The official death count has remained at 64, though Puerto Rican officials quietly conceded this week in a report to Congress that over 1,427 deaths may be directly or indirectly linked to the historic storm.
In the months since Maria, President Donald Trump has been remarkably silent about Puerto Rico’s struggle to recover. Trump, a notoriously prolific tweeter, hasn’t mentioned the hurricane on social media since November, and he hasn’t visited Puerto Rico since October.
The only time Trump publicly addressed the death toll was during his only post-Maria visit to the island, in which he suggested Puerto Ricans were lucky Maria wasn’t a “real catastrophe” like Hurricane Katrina in 2005, which left over 1,800 dead.
At the time, the official death toll was 16, though Puerto Rican leaders, including San Juan Mayor Carmen Yulín Cruz repeatedly and publicly warned that the number of fatalities was exponentially higher.
In mid-October, Trump conceded that he believed Maria was actually “worse than Katrina,” but still gave his administration “a 10” out of 10 in its response to the storm.
So why hasn’t Trump publicly acknowledged the likely staggering number of deaths? Or personally provided updates on Puerto Rico’s monthslong struggle to restore power to its residents? Or met with any of the hundreds of thousands of displaced Puerto Ricans?
HuffPost asked the White House on Thursday if Trump would care to comment on Puerto Rico’s death toll, given the growing indication that hundreds or thousands had died. In response, White House spokesman Hogan Gidley provided a statement:
There’s only one official count and the actual counting of disaster related fatalities is the local responsibility of Puerto Rico. We have been supportive of Governor Rossello’s efforts to ensure a full accounting and transparency. Those grieving deserve no less. The whole of government remains focused on ongoing recovery and preparedness for the current Hurricane season.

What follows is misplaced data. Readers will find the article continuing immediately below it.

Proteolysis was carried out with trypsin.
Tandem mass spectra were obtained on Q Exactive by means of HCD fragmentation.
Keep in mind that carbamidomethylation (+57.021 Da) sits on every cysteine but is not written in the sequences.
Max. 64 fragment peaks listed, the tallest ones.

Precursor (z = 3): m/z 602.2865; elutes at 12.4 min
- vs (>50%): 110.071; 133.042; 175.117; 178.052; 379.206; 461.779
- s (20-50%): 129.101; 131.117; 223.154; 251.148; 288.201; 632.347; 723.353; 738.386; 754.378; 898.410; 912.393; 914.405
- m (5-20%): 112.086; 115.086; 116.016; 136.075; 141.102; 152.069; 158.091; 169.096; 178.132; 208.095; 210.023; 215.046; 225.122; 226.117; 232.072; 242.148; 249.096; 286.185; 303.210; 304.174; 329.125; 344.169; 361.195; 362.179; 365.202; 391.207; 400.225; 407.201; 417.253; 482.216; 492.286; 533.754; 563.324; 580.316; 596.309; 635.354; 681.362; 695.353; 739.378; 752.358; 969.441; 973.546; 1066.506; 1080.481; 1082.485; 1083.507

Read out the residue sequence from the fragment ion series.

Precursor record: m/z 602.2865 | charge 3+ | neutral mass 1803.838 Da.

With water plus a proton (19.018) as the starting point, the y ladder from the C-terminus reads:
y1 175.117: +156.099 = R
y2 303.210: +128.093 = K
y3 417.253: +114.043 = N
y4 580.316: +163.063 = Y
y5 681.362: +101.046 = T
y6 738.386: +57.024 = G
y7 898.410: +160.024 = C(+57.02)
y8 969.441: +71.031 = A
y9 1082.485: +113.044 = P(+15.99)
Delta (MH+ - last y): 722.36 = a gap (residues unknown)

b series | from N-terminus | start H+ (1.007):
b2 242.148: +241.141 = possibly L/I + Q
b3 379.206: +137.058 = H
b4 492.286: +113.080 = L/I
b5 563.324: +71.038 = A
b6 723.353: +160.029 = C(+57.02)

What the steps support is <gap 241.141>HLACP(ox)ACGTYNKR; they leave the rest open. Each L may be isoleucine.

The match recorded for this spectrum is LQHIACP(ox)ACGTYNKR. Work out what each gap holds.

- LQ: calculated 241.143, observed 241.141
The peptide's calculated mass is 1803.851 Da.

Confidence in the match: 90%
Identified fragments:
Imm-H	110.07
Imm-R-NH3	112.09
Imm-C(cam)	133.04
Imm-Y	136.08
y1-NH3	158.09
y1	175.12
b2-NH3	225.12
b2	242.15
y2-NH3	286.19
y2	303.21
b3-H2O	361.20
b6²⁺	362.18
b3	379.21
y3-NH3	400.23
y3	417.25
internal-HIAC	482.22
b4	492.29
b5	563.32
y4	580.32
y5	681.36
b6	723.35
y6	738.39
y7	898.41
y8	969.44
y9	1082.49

When asked in a subsequent email whether Trump still believes the federal response was adequate, Jessica Ditto, deputy communications director for the White House, responded that “the entire federal response was massive, historic and unprecedented.”
But many activists and lawmakers disagree with the White House’s assessment. Some expressed sorrow on Thursday over the Puerto Rican government’s discreet death toll concession, and others tore into Trump for spending millions of dollars on the creation of a new armed service known as the Space Force instead of sending more aid to Puerto Rico.
Trump’s public concern over Puerto Rico’s recovery appeared to subside following a wave of self-congratulatory statements from his administration on what it deemed a successful hurricane response.
Just nine days after Maria made landfall, then-acting Homeland Security Secretary Elaine Duke called the government’s relief efforts “a good news story,” sparking outrage among lawmakers such as Cruz.
“This is a people-are-dying story,” Cruz told CNN in response to Duke’s comments. “This is a story of a devastation that continues to worsen because people are not getting food and water.”
For months, Cruz pleaded with the Trump administration to send additional aid to help the millions of lives uprooted by Maria, the most powerful storm to hit the the U.S. territory in at least 80 years.
“I am begging anyone that can hear us to save us from dying,” Cruz said in televised remarks days before Trump’s October visit to the island. “If anybody out there is listening to us, we are dying. And you are killing us with the inefficiency and bureaucracy.”
Trump responded to Cruz by claiming she was simply playing politics and accused Puerto Rican workers of not doing their part to help in relief efforts.
“Results of recovery efforts will speak much louder than complaints by San Juan Mayor,” he tweeted on Sept. 30, adding later that she exhibited “poor leadership.”
Days later, Trump and first lady Melania Trump would arrive for their first and only post-Maria visit to Puerto Rico, where the president would downplay the devastation.
“Sixteen people versus in the thousands,” Trump had said, comparing Maria’s death toll to Katrina’s. “You can be very proud of all of your people and all of our people working together. Sixteen versus literally thousands of people. You can be very proud. Everyone around this table, and everyone watching, can be very proud of what’s taking place in Puerto Rico.”